A man with the memory of an elephant and a warm heart behind his tough exterior, Mr S R Nathan was a "super ambassador" of Singapore both as a diplomat and as President, said Ambassador-at- Large Tommy Koh.
Speaking on behalf of the Ministry of Foreign Affairs (MFA) and the Singapore Foreign Service, Professor Koh noted that Mr Nathan had played a key role in founding both institutions.
He joined the MFA in 1966 and helped the first Foreign Minister, Mr S. Rajaratnam, to set it up. He then left for assignment in the Home Affairs and Defence ministries in 1971 but returned to MFA as its First Permanent Secretary in 1979.
Then Prime Minister Lee Kuan Yew set him a seemingly impossible task: Turn the MFA into a first-class outfit within two years, or it would be closed down.
Mr Nathan did just that, transforming the MFA "from no class to first class", said Prof Koh. He called Mr Nathan his mentor and comrade, noting that "behind that tough exterior was a warm, kind and loyal heart".
Because of the strong foundation Mr Nathan laid, the MFA and Singapore Foreign Service are considered among the best in the world, he said.
Another of Mr Nathan's contributions was teaching courage in defending Singapore's interests.
When Singapore sentenced United States citizen Michael Fay to caning for vandalism in 1994, Mr Nathan was Ambassador to the US.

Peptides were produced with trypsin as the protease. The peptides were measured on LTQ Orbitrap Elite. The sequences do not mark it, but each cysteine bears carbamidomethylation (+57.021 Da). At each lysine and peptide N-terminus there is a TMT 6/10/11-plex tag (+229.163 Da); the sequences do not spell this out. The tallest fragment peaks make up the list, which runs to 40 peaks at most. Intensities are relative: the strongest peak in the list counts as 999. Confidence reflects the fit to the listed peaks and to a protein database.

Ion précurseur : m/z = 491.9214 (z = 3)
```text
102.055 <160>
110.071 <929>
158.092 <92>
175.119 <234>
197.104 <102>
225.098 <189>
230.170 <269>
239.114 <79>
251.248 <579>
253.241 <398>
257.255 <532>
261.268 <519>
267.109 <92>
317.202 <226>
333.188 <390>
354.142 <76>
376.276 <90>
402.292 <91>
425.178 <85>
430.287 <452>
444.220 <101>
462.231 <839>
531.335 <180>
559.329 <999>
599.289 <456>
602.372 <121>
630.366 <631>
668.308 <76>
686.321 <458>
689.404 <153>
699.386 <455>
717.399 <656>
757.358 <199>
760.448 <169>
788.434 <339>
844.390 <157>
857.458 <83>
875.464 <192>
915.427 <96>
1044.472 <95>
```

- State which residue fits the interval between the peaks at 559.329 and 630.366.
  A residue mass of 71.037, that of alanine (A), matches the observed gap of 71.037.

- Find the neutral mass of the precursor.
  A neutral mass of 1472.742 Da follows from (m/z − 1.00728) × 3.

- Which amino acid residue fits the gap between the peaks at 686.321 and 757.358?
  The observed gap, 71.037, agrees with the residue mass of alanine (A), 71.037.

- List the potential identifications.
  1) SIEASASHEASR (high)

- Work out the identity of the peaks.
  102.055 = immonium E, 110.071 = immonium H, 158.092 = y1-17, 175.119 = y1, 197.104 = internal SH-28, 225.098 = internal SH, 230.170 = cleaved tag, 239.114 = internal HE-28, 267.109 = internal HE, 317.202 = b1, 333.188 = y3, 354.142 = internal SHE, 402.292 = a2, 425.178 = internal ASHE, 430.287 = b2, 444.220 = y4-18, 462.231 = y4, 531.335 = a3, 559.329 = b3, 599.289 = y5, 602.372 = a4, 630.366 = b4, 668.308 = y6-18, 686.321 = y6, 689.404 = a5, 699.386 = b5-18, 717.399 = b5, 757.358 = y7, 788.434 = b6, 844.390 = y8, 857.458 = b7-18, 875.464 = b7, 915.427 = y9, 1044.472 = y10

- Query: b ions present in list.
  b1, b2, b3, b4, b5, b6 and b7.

"My American friends have told me that they admired the calm and rational way in which he defended Singapore against vicious attacks," said Prof Koh.
Mr Nathan "held high the flag of Singapore", and showed how even as a small country, Singapore "cannot be bullied" by others.
As High Commissioner to Malaysia and Ambassador to the US, Mr Nathan represented the country with great distinction. But his contributions did not end after he left the foreign service. Said Prof Koh: "His most important diplomatic role was as our sixth President."
In his 12 years as President, he visited more countries than all his predecessors combined, strengthening diplomatic links and opening the door for economic opportunities.
"He had a flair for dealing with foreign leaders and foreign friends," recalled Prof Koh.
He could establish a rapport with others and put them at ease, and had "the memory of an elephant" in recalling people he had befriended during previous assignments, no matter how long ago.
Mr Nathan's legacy for the MFA and foreign service lies in the strong foundation he helped build, his courage in defending Singa- pore's interests, and turning a "huge global network of friends into a global network of friends of Singapore".
Concluded Prof Koh: "Mr S R Nathan was truly our super ambassador to the world."